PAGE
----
With unpredictable ice and weather conditions, a day-by-day itinerary is not possible, but we assess the conditions daily and take every opportunity to make landings and launch the Zodiacs. You can anticipate wildlife viewing, visits to scientific bases and historic sites, as well as the spectacular white and blue scenery. We hope to visit the following areas: Cape Adare: A large flat spit of land, teeming with the staggering sight of Antarctica’s largest Adelie Penguin rookery: a tumult of chattering, feeding chicks, territorial disputes, petty pilfering and courtship displays. Curious penguins often come very close, offering superb photographic opportunities. Among the shifting mass of penguins we will find Carsten Borchgrevink’s Hut, the oldest in Antarctica, an overwintering shelter for the first expedition to the continent in 1899. Cape Hallett: The enormous Admiralty Range heralds our arrival; wild and extraordinary, the mountains rear up towering out of the sea to over 4,000-metres high and are bounded by colossal glaciers. We make our landing at an abandoned base site, now home to large numbers of Adelie Penguins and Weddell Seals. Franklin Island: Desolately beautiful and rugged, this is home to a large Adelie Penguin population and other nesting seabirds. We attempt a landing and explore the coastline. Possession Islands: Rarely-visited, small and rugged, these rocks support tens of thousands of penguins. Observe the birds’ busy and humorous activity, with the Admiralty Mountains forming a superb backdrop across the water. Ross Ice Shelf: The world’s largest body of floating ice and a natural barrier, at times creating hazardous weather, with sheets of snow blown at gale force by winds off the polar ice cap. Just 800 miles from the South Pole, this daunting spectacle prevented many early explorers from venturing further south. We cruise along its dizzying 30-metre high ice cliffs, perhaps lucky enough to see icebergs ‘calving’. Ross Island: Mount Erebus/Cape Bird/Shackleton’s Hut/Scott’s Hut(s) and visits to a scientific field station (Scott and McMurdo Stations are high on our wish list but ice, weather and station operational requirements often make them inaccessible). Ross Island was, and is, the ‘hub of activity’ in the Ross Sea, dominated by Mt Erebus, a monstrous active volcano named after the ancient Greek God of Darkness. The carefully preserved huts of the ‘Heroic Era’ help make the history come alive. If we can reach the bases, we will get a modern perspective on Antarctic Research. Terra Nova Bay: An Italian research station where the scientists are always hospitable and enjoy showing us around their lonely but beautiful home. They share with us their scientific research and also, perhaps, the best ‘espresso’ in Antarctica!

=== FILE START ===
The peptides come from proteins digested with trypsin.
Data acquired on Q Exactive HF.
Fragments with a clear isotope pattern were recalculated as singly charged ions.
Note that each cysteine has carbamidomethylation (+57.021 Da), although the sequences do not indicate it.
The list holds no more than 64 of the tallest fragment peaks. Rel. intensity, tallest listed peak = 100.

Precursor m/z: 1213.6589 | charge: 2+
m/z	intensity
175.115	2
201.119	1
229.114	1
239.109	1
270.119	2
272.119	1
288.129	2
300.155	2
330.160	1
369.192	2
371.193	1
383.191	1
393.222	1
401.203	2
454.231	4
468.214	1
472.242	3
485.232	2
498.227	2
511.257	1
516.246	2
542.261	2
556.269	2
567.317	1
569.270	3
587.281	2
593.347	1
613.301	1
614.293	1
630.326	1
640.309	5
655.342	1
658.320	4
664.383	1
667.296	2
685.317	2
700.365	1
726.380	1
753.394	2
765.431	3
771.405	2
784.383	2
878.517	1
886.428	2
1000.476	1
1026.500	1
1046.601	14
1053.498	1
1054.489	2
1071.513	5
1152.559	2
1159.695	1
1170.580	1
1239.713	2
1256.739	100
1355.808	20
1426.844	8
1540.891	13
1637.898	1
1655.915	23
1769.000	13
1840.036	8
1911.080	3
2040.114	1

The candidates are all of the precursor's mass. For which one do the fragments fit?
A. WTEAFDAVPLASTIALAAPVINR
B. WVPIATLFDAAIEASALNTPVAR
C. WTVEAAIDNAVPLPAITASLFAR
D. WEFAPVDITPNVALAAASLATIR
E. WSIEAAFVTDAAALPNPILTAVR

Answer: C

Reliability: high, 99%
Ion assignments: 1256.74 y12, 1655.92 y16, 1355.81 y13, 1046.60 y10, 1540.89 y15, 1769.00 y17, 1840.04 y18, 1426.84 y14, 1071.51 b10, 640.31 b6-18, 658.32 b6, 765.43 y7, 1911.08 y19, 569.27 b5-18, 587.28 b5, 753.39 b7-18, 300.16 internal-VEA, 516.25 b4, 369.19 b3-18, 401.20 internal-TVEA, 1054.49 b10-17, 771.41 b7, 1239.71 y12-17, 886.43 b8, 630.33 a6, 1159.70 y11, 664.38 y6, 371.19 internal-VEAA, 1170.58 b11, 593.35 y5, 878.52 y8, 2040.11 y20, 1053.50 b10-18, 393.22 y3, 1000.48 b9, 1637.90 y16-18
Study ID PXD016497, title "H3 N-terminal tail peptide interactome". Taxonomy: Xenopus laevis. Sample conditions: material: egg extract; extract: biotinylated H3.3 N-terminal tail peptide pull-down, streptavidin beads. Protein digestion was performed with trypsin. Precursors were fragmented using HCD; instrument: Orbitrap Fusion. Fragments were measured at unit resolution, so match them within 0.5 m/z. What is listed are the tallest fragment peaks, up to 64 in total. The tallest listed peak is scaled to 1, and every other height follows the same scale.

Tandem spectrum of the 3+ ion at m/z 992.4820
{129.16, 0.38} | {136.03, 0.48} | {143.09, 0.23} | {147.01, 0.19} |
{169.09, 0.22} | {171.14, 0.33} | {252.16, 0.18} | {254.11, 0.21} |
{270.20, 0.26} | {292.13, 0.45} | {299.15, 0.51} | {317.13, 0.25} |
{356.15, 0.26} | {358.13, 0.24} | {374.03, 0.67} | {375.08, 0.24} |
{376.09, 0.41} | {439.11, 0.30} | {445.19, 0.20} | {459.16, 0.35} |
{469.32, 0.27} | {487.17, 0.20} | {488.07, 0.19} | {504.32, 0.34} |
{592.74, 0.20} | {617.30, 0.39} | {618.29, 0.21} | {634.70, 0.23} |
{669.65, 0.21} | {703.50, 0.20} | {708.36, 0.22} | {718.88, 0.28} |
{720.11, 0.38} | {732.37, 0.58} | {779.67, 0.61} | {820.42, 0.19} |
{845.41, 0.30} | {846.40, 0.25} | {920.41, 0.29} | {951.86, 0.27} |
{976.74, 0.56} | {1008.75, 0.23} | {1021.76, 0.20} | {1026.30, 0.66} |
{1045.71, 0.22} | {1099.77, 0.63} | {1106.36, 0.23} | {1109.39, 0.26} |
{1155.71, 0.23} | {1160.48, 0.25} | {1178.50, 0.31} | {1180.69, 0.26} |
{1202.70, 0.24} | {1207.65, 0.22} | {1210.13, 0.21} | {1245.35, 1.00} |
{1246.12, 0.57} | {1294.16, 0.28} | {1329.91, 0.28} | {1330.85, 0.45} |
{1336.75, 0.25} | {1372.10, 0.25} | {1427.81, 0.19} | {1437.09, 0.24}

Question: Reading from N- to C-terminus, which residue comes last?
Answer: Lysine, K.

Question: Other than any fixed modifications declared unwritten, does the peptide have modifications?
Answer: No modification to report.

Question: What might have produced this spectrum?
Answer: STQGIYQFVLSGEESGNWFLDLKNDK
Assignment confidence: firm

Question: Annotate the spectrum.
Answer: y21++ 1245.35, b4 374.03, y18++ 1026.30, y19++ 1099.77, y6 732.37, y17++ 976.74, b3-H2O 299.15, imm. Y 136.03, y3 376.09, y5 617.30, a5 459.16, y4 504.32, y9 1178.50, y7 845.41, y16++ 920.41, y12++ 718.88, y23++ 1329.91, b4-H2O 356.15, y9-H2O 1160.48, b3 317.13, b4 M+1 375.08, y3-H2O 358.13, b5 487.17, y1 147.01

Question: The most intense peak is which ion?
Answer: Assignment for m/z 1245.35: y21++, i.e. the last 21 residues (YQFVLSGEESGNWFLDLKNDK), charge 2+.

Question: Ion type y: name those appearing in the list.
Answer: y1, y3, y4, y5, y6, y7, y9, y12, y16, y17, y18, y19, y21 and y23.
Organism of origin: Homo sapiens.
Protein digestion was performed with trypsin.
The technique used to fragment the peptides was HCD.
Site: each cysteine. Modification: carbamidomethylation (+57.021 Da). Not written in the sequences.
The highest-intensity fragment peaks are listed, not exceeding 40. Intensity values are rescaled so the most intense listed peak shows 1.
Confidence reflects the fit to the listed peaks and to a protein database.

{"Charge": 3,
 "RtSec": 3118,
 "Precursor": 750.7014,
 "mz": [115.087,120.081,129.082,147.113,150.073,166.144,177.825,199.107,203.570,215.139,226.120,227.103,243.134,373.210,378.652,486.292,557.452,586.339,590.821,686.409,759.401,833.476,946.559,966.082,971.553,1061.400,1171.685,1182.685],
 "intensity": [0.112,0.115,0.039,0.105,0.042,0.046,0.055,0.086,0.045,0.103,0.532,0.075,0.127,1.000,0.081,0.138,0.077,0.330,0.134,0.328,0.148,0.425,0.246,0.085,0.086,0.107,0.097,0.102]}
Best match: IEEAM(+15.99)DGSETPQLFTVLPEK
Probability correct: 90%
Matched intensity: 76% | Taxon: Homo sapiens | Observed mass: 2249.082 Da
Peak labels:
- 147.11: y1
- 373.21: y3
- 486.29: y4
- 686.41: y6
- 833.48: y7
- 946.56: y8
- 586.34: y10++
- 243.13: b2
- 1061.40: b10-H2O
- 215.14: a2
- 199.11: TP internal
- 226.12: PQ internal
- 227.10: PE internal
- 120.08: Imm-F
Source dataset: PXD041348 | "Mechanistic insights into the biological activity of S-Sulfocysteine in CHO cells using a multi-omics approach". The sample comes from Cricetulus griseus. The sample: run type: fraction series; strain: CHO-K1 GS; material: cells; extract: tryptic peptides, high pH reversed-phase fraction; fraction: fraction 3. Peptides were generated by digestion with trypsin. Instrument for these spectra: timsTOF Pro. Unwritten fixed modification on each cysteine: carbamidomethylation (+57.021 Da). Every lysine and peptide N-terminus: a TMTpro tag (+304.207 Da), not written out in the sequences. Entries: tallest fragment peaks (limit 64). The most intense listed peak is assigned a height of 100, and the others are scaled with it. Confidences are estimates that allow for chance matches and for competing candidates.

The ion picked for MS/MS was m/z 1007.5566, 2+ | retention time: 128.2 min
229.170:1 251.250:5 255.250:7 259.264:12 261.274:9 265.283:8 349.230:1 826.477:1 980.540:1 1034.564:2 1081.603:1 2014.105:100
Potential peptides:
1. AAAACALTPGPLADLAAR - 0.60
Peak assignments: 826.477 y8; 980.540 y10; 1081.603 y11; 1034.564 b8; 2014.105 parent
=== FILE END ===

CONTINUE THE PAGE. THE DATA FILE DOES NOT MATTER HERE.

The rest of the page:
Days 23 to 26: At Sea
Taking time to rest and enjoy life on board your ship in the bar or library after the excitement and long daylight hours of the Antarctic, we have time for lectures on our final destination and for some pelagic bird spotting.
Days 27 to 28: Campbell Island – Perseverance Harbour